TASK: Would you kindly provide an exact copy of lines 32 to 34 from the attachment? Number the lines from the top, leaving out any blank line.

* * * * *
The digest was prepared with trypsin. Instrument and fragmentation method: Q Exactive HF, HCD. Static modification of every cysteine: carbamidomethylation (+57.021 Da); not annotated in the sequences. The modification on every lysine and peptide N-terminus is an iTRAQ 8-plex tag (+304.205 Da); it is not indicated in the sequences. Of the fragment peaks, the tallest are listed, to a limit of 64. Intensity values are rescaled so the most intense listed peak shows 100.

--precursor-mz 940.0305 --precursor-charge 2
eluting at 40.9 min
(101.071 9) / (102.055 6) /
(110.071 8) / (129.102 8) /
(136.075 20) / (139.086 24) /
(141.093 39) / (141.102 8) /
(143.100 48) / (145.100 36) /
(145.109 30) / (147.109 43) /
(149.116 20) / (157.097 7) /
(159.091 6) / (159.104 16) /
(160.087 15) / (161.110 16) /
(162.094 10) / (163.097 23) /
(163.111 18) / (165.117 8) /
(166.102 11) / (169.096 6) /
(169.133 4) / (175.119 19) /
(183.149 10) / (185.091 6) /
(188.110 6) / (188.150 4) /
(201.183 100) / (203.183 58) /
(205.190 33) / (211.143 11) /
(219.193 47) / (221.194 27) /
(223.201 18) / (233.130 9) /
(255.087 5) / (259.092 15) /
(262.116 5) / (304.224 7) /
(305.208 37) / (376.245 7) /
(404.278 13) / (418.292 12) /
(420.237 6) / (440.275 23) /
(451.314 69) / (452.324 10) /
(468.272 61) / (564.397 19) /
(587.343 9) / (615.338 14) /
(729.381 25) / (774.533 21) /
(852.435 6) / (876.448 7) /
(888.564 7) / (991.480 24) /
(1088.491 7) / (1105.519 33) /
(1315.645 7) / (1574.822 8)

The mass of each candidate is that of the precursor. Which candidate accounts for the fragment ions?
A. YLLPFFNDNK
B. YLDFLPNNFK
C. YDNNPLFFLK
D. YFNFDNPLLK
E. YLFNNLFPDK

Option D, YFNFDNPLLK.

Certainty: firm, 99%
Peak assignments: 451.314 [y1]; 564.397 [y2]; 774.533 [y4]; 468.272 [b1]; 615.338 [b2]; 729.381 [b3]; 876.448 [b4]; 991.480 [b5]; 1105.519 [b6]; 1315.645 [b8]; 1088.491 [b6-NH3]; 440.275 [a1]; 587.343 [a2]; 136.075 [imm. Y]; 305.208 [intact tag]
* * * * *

(852.435 6) / (876.448 7) /
(888.564 7) / (991.480 24) /
(1088.491 7) / (1105.519 33) /